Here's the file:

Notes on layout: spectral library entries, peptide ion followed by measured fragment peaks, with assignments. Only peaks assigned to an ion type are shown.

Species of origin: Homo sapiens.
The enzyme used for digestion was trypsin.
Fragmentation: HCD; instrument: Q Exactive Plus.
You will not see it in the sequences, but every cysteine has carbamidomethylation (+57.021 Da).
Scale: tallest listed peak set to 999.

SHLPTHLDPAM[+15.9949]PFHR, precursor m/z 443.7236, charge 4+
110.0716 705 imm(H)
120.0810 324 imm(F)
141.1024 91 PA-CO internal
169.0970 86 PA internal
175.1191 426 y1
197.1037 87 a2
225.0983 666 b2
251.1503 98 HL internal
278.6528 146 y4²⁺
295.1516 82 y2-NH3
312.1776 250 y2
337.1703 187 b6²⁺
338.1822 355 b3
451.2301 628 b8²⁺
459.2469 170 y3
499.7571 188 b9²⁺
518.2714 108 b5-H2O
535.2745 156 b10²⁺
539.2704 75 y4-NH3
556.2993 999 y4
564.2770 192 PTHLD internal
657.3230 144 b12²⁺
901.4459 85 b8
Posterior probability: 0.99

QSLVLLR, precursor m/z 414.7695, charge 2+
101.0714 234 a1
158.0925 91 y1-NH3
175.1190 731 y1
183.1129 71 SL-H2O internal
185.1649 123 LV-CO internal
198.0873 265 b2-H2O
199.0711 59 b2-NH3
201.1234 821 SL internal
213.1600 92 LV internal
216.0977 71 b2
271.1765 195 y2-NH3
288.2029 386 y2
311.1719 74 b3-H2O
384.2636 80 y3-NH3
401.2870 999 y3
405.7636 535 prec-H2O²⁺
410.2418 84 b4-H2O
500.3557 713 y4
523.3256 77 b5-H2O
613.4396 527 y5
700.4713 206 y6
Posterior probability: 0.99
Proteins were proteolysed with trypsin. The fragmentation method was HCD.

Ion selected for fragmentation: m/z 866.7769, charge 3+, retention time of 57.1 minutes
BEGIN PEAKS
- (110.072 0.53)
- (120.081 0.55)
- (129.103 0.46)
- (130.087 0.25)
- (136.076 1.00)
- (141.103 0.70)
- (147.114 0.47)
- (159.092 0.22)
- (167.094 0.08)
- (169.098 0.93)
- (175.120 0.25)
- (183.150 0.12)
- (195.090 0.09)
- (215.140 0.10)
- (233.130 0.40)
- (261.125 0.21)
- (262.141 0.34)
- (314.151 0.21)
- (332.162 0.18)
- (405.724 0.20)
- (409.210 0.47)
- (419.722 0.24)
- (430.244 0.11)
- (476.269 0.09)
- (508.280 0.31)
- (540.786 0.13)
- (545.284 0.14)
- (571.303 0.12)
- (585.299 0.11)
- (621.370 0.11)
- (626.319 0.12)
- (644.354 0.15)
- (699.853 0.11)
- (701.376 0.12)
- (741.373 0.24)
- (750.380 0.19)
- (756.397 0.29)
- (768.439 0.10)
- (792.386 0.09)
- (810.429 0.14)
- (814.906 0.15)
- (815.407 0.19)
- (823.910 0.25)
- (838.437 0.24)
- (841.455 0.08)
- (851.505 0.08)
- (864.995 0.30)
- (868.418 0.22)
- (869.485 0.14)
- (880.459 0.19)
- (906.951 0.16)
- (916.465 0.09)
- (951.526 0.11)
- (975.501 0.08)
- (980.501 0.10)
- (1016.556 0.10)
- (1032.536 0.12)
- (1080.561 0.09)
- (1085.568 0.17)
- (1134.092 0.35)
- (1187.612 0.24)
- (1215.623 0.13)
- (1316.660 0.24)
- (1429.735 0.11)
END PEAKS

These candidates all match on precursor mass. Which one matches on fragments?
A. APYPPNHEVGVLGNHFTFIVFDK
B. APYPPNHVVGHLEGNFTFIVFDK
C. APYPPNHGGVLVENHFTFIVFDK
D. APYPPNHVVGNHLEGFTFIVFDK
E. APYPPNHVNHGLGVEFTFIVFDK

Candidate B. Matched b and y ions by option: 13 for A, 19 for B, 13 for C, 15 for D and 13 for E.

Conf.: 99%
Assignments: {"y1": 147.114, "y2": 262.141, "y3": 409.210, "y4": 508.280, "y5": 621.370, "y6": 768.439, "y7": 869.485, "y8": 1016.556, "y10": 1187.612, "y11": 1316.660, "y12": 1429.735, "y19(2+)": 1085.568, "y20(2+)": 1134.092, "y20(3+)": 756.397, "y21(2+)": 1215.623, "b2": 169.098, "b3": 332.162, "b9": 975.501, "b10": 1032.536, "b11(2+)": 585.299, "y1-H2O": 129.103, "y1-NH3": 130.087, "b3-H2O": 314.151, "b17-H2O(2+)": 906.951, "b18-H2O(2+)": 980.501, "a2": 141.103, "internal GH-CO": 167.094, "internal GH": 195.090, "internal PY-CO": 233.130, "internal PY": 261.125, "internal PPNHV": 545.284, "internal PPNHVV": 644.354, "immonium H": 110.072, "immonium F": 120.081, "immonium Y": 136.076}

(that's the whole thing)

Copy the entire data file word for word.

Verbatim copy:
Notes on layout: spectral library entries, peptide ion followed by measured fragment peaks, with assignments. Only peaks assigned to an ion type are shown.

Species of origin: Homo sapiens.
The enzyme used for digestion was trypsin.
Fragmentation: HCD; instrument: Q Exactive Plus.
You will not see it in the sequences, but every cysteine has carbamidomethylation (+57.021 Da).
Scale: tallest listed peak set to 999.

SHLPTHLDPAM[+15.9949]PFHR, precursor m/z 443.7236, charge 4+
110.0716 705 imm(H)
120.0810 324 imm(F)
141.1024 91 PA-CO internal
169.0970 86 PA internal
175.1191 426 y1
197.1037 87 a2
225.0983 666 b2
251.1503 98 HL internal
278.6528 146 y4²⁺
295.1516 82 y2-NH3
312.1776 250 y2
337.1703 187 b6²⁺
338.1822 355 b3
451.2301 628 b8²⁺
459.2469 170 y3
499.7571 188 b9²⁺
518.2714 108 b5-H2O
535.2745 156 b10²⁺
539.2704 75 y4-NH3
556.2993 999 y4
564.2770 192 PTHLD internal
657.3230 144 b12²⁺
901.4459 85 b8
Posterior probability: 0.99

QSLVLLR, precursor m/z 414.7695, charge 2+
101.0714 234 a1
158.0925 91 y1-NH3
175.1190 731 y1
183.1129 71 SL-H2O internal
185.1649 123 LV-CO internal
198.0873 265 b2-H2O
199.0711 59 b2-NH3
201.1234 821 SL internal
213.1600 92 LV internal
216.0977 71 b2
271.1765 195 y2-NH3
288.2029 386 y2
311.1719 74 b3-H2O
384.2636 80 y3-NH3
401.2870 999 y3
405.7636 535 prec-H2O²⁺
410.2418 84 b4-H2O
500.3557 713 y4
523.3256 77 b5-H2O
613.4396 527 y5
700.4713 206 y6
Posterior probability: 0.99
Proteins were proteolysed with trypsin. The fragmentation method was HCD.

Ion selected for fragmentation: m/z 866.7769, charge 3+, retention time of 57.1 minutes
BEGIN PEAKS
- (110.072 0.53)
- (120.081 0.55)
- (129.103 0.46)
- (130.087 0.25)
- (136.076 1.00)
- (141.103 0.70)
- (147.114 0.47)
- (159.092 0.22)
- (167.094 0.08)
- (169.098 0.93)
- (175.120 0.25)
- (183.150 0.12)
- (195.090 0.09)
- (215.140 0.10)
- (233.130 0.40)
- (261.125 0.21)
- (262.141 0.34)
- (314.151 0.21)
- (332.162 0.18)
- (405.724 0.20)
- (409.210 0.47)
- (419.722 0.24)
- (430.244 0.11)
- (476.269 0.09)
- (508.280 0.31)
- (540.786 0.13)
- (545.284 0.14)
- (571.303 0.12)
- (585.299 0.11)
- (621.370 0.11)
- (626.319 0.12)
- (644.354 0.15)
- (699.853 0.11)
- (701.376 0.12)
- (741.373 0.24)
- (750.380 0.19)
- (756.397 0.29)
- (768.439 0.10)
- (792.386 0.09)
- (810.429 0.14)
- (814.906 0.15)
- (815.407 0.19)
- (823.910 0.25)
- (838.437 0.24)
- (841.455 0.08)
- (851.505 0.08)
- (864.995 0.30)
- (868.418 0.22)
- (869.485 0.14)
- (880.459 0.19)
- (906.951 0.16)
- (916.465 0.09)
- (951.526 0.11)
- (975.501 0.08)
- (980.501 0.10)
- (1016.556 0.10)
- (1032.536 0.12)
- (1080.561 0.09)
- (1085.568 0.17)
- (1134.092 0.35)
- (1187.612 0.24)
- (1215.623 0.13)
- (1316.660 0.24)
- (1429.735 0.11)
END PEAKS

These candidates all match on precursor mass. Which one matches on fragments?
A. APYPPNHEVGVLGNHFTFIVFDK
B. APYPPNHVVGHLEGNFTFIVFDK
C. APYPPNHGGVLVENHFTFIVFDK
D. APYPPNHVVGNHLEGFTFIVFDK
E. APYPPNHVNHGLGVEFTFIVFDK

Candidate B. Matched b and y ions by option: 13 for A, 19 for B, 13 for C, 15 for D and 13 for E.

Conf.: 99%
Assignments: {"y1": 147.114, "y2": 262.141, "y3": 409.210, "y4": 508.280, "y5": 621.370, "y6": 768.439, "y7": 869.485, "y8": 1016.556, "y10": 1187.612, "y11": 1316.660, "y12": 1429.735, "y19(2+)": 1085.568, "y20(2+)": 1134.092, "y20(3+)": 756.397, "y21(2+)": 1215.623, "b2": 169.098, "b3": 332.162, "b9": 975.501, "b10": 1032.536, "b11(2+)": 585.299, "y1-H2O": 129.103, "y1-NH3": 130.087, "b3-H2O": 314.151, "b17-H2O(2+)": 906.951, "b18-H2O(2+)": 980.501, "a2": 141.103, "internal GH-CO": 167.094, "internal GH": 195.090, "internal PY-CO": 233.130, "internal PY": 261.125, "internal PPNHV": 545.284, "internal PPNHVV": 644.354, "immonium H": 110.072, "immonium F": 120.081, "immonium Y": 136.076}